The outdated immigration laws in the United States are creating hurdles that are leaving many Illinois employers frustrated. Although the University of Illinois at Urbana-Champaign was home to more than 10,000 international students from 119 countries in the school year of 2013-2014, very few students will remain to work in the local economy after they graduate. Like many other campuses across the country, the university has expended extensive amounts of energy and innovation to attract some of the most talented individuals from around the world, but as their F-1 student visas expire the Illinois economy merely sees opportunity lost.
Since our outdated immigration system offers limited options for these bright and aspiring students to work long-term in America, the United States has become an exporter of invention, innovation and academic achievement at the cost of American development. Upon graduating, many of these immigrants hold degrees in sought after fields like science, math, technology and engineering. Employers in Illinois, and throughout the U.S. struggle to fill these types of positions, and as a result America’s progress falls behind while competing countries with less stringent immigration laws benefit. By 2018, analysts predict that approximately 2.4 million jobs in STEM fields will go unfilled without effective immigration reform.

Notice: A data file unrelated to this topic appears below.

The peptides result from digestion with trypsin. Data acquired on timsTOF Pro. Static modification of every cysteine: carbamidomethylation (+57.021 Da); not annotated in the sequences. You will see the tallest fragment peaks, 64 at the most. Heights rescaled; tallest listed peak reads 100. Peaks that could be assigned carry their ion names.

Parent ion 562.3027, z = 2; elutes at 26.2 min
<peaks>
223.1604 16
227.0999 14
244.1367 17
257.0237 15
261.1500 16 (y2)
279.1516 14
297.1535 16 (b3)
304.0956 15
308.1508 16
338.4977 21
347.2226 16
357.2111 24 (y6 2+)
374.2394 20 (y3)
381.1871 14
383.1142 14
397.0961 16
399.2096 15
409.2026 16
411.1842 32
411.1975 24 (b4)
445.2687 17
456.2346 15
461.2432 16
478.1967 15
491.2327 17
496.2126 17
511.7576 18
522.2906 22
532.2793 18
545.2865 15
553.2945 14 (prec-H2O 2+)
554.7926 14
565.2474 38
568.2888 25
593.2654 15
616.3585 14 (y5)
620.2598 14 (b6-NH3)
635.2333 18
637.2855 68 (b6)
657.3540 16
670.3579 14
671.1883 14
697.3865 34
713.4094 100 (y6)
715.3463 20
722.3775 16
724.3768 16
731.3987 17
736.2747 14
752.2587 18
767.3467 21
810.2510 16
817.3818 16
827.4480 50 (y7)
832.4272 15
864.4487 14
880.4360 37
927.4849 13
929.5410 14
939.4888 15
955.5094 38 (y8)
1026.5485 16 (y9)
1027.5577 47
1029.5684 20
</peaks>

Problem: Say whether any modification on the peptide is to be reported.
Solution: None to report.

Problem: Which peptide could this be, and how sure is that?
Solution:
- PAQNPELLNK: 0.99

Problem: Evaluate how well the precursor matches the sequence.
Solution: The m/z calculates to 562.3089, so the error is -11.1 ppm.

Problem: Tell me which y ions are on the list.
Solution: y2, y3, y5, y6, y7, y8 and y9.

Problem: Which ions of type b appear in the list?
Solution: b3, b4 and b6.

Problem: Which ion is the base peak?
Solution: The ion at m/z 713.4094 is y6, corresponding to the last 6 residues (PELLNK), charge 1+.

In the Midwest, where four out of the 10 colleges with the highest population of F-1 visa holders exist, retaining foreign-born students would have a significant impact on many economies that are currently stagnant. Recent economic research reveals that employing these students locally could result in a boost of an estimated $3.2 billion in income in the 12-state region alone. Add approximately $123 million in aggregate state income taxes, the expansion of local firms, and the development of additional jobs, and the benefits are staggering.
With facts like these, it’s no wonder local employers are becoming frustrated with the restrictions of the current immigration system. Fortunately, steps can be taken to increase the number of F-1 visa holders who stay to work in Illinois. According to Giovanni Peri in an article published by the Chicago Council on Global Affairs, immigration reform that includes the following is an effective remedy to retain talent and enhance the global competitiveness of the U.S.
- A provisional visa for graduates of STEM fields should be developed
- Investor visas should be more accessible to F-1 visa holders
- H-1B visas should be allocated to STEM graduates